· <!–[endif]–>SeaEnergy retains the right to negotiate a new Strategic Co-operation Agreement with Nantong COSCO Ship Steel Structure Co. Ltd to explore construction and marketing opportunities for steel structure jackets for use with deepwater offshore wind turbines;

<!–[if !supportLists]–>· <!–[endif]–>Disposal proceeds will allow SeaEnergy to accelerate the development of the opportunities it has identified in the marine renewables technology solutions industry, through its subsidiary SeaEnergy Marine, benefit from the UK offshore wind sector by partnering with experienced offshore wind companies, and

· <!–[endif]–>SeaEnergy to retain rights to the “SeaEnergy Renewables” name.

Steve Remp, Executive Chairman of SeaEnergy said: “This deal shows how SeaEnergy uses early mover advantage to create value from new opportunities. We created a business out of nothing but a concept, and three years later it has been valued at £50m. The time is right for us to capitalise on this success. This deal allows us to continue to participate in the fast-growing UK and European offshore wind markets, and to build on our enviable track record of working with some of the world’s biggest companies. “We believe that our nascent Marine business has a unique vessel concept that will make a material difference to the commercial economics of offshore wind. We look forward to pursuing this exciting opportunity, and to seeking out other projects to leverage our expertise.”

SeaEnergy Marine

SeaEnergy Marine has been in development for 12 months as a result of the Company’s efforts to identify complementary opportunities which offer potential cash generation in the near term. A proportion of the proceeds from the Disposal are intended to be applied to take SeaEnergy’s marine services business to the next stage.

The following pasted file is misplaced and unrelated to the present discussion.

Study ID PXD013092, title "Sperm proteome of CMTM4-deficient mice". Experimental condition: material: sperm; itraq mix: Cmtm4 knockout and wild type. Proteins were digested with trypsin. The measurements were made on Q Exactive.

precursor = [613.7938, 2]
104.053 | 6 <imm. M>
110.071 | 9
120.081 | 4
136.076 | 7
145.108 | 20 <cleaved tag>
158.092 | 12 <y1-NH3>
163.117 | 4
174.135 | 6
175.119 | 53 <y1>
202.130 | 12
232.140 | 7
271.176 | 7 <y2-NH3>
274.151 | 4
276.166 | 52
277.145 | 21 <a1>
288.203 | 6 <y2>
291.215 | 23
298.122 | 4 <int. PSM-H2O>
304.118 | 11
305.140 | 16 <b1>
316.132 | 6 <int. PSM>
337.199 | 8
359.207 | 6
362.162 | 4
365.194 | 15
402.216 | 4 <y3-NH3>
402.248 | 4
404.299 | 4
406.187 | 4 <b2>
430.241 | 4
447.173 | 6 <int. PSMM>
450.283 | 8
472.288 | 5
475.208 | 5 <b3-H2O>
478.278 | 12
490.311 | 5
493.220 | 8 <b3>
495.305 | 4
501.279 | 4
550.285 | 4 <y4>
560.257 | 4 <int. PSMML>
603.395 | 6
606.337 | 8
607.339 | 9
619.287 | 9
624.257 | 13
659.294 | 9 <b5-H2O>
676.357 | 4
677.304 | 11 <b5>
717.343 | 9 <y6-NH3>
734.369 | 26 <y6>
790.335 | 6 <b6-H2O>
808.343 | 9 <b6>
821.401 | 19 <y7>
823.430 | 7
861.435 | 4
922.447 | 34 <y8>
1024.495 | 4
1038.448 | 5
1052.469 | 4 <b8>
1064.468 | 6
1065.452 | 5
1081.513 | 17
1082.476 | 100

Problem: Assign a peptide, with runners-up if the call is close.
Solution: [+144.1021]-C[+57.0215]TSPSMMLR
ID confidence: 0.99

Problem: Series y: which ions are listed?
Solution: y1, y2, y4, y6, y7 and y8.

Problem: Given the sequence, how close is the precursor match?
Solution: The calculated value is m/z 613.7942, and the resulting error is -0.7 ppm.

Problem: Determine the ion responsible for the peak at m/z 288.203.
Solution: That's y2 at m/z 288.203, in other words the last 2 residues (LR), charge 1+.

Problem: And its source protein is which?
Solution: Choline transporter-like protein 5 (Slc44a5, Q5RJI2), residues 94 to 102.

The Company believes that a significant opportunity exists as a result of the large numbers of offshore wind turbines expected to be installed in UK and European waters over the coming years. These installations are expected to result in strong and growing demand for construction and operations and maintenance service solutions.

However, ensuring safe and reliable access to offshore turbines is at present a significant limiting factor for the industry, with the workboats currently in operation in the UK typically operating in wave heights of no more than 1.5 metres and within just 60 miles of a safe harbour. This presents issues in relation to turbine access and this problem is expected to worsen as wind farms are developed further from shore. SeaEnergy has developed a vessel concept which it believes will address this challenge and therefore improve the delivery of offshore wind economics. The Company is also developing an additional concept for dedicated onshore assembly and commissioning yards to serve the marine renewables industry.